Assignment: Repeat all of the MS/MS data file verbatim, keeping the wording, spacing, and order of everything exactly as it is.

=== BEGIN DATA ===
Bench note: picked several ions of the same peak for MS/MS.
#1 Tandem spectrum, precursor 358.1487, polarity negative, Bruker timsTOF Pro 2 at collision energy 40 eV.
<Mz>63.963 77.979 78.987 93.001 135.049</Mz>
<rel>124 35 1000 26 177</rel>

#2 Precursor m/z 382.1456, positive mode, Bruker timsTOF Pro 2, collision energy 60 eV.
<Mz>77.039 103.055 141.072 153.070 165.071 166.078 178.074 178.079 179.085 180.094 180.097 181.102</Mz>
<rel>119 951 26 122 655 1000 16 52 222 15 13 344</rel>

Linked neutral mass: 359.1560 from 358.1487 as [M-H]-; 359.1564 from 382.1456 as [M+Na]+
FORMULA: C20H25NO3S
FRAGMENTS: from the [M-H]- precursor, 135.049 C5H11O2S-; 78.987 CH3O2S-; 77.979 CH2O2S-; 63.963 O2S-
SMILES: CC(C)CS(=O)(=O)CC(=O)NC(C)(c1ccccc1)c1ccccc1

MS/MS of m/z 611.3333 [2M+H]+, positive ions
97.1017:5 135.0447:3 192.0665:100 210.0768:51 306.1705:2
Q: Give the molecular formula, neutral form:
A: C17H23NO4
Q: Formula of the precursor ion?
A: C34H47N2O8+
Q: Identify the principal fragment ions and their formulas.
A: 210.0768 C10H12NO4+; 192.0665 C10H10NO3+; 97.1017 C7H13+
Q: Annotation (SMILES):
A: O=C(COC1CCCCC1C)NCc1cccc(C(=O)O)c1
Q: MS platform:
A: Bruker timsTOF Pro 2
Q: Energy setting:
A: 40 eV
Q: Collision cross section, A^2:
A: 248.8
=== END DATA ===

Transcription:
Bench note: picked several ions of the same peak for MS/MS.
#1 Tandem spectrum, precursor 358.1487, polarity negative, Bruker timsTOF Pro 2 at collision energy 40 eV.
<Mz>63.963 77.979 78.987 93.001 135.049</Mz>
<rel>124 35 1000 26 177</rel>

#2 Precursor m/z 382.1456, positive mode, Bruker timsTOF Pro 2, collision energy 60 eV.
<Mz>77.039 103.055 141.072 153.070 165.071 166.078 178.074 178.079 179.085 180.094 180.097 181.102</Mz>
<rel>119 951 26 122 655 1000 16 52 222 15 13 344</rel>

Linked neutral mass: 359.1560 from 358.1487 as [M-H]-; 359.1564 from 382.1456 as [M+Na]+
FORMULA: C20H25NO3S
FRAGMENTS: from the [M-H]- precursor, 135.049 C5H11O2S-; 78.987 CH3O2S-; 77.979 CH2O2S-; 63.963 O2S-
SMILES: CC(C)CS(=O)(=O)CC(=O)NC(C)(c1ccccc1)c1ccccc1

MS/MS of m/z 611.3333 [2M+H]+, positive ions
97.1017:5 135.0447:3 192.0665:100 210.0768:51 306.1705:2
Q: Give the molecular formula, neutral form:
A: C17H23NO4
Q: Formula of the precursor ion?
A: C34H47N2O8+
Q: Identify the principal fragment ions and their formulas.
A: 210.0768 C10H12NO4+; 192.0665 C10H10NO3+; 97.1017 C7H13+
Q: Annotation (SMILES):
A: O=C(COC1CCCCC1C)NCc1cccc(C(=O)O)c1
Q: MS platform:
A: Bruker timsTOF Pro 2
Q: Energy setting:
A: 40 eV
Q: Collision cross section, A^2:
A: 248.8